It is well known that male educators are vastly under-represented in early childhood education settings. Sharing the voices of this marginalised group of educators is vital if we are to value their contribution to young children's early educational experiences, and to support men to complete early childhood degrees and enter early years settings. While the proportion of male teachers in primary schools is around 21 per cent (ABS 2002), the proportion of male educators working with children younger than school age in preschool and child care centres is between two and four per cent of the workforce (Lyons, Quinn & Sumsion 2005). This is a consistent phenomenon across the globe with similarly low figures being reported across New Zealand, Canada, USA, and much of Europe (Cushman 2005; McQuiston 2010; Sumsion 2000).
The range of factors that impact on men's decisions to pursue and maintain a career in early childhood education are many and varied and have been explored by many researchers (Huber, Vollum & Stroud 2000). However, there are few studies that have examined men's lived experiences and voices in a way that highlights the challenges and benefits encountered by males studying and working in the predominantly female field of early childhood care and education (Sargent 2001).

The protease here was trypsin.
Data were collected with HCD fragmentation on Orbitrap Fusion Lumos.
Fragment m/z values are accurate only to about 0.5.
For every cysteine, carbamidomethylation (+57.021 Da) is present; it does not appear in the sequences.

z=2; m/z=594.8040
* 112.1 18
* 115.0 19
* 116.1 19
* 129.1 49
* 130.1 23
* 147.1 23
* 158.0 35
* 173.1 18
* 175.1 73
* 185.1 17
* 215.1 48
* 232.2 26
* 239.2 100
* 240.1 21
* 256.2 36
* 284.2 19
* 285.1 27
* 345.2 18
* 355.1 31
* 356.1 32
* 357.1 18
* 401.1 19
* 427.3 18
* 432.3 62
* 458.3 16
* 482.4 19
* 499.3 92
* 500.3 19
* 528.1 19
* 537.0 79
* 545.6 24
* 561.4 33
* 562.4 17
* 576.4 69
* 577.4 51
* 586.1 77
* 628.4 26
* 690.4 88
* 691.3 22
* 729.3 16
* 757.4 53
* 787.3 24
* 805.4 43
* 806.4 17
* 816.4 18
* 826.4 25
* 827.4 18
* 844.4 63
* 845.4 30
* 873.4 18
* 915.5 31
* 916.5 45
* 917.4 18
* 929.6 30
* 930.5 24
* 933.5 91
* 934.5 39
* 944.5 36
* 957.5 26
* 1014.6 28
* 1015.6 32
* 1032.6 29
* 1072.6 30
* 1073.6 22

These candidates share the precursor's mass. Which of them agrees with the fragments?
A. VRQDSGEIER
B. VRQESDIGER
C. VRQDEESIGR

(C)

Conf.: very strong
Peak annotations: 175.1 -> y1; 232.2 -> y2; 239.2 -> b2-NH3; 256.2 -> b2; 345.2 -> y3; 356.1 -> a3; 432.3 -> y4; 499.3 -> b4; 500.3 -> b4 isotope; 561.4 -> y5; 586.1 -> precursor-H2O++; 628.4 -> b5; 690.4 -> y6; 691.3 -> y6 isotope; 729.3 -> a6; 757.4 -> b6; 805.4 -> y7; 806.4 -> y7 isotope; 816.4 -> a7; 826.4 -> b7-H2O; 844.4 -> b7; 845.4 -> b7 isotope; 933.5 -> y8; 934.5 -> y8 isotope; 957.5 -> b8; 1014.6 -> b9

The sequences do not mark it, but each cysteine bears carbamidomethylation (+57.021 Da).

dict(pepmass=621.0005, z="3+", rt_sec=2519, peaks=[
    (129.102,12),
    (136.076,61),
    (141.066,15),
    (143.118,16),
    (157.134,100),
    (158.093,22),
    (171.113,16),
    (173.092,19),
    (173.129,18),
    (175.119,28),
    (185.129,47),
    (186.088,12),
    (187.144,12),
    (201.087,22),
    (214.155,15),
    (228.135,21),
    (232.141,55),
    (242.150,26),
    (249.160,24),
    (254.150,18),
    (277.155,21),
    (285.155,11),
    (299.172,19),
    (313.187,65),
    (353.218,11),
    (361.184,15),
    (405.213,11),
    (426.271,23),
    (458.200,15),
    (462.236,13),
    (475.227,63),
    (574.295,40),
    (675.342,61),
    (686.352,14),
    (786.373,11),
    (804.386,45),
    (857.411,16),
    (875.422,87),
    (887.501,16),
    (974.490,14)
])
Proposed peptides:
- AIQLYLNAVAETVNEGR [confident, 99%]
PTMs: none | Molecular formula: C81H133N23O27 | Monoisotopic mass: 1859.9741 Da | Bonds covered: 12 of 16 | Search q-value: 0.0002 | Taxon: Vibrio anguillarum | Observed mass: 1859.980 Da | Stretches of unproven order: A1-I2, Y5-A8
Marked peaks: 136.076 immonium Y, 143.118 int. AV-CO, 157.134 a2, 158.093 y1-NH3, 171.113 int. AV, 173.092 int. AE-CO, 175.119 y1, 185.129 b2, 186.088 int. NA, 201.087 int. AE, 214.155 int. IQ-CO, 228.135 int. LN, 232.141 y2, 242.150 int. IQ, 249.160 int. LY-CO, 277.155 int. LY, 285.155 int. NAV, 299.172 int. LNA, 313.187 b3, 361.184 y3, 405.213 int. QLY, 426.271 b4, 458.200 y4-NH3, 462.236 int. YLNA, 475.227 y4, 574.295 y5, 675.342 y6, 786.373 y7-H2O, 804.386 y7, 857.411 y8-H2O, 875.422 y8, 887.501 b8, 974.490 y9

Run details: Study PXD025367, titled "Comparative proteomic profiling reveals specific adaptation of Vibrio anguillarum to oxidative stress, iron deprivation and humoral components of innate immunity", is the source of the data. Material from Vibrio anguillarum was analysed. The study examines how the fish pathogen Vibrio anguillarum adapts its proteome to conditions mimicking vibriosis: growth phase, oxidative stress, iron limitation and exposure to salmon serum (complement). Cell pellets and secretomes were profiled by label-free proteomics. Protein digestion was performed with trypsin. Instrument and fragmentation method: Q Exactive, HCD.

This paper presents data from a qualitative study of 38 participants. The researcher conducted phone interviews with male teachers who were identified as having successfully graduated from an early childhood education degree at the University of South Australia over the past decade. To examine the narratives of these individuals, the author draws on Papatraianou's (2012) Conceptual Model of Resilience, which incorporates aspects of ecological theory. This model enabled the exploration of the personal, situated and systemic factors that influenced these men's study and career pathways and how these factors impacted on their resilience as educators (Papatraianou 2012).
This paper will discuss the factors that have positively and negatively impacted on male educator's resilience through the completion of their Early Childhood Education degree and subsequent transition into the workplace. Their personal experiences are shared and their genuine voices added to the ongoing discussion around the under-representation of men in young children's educational experience. This paper concludes with implications for engaging with men in early childhood education and how their voices can help shape future research, and influence the conception of male early childhood educator identities in educational discourse and broader society.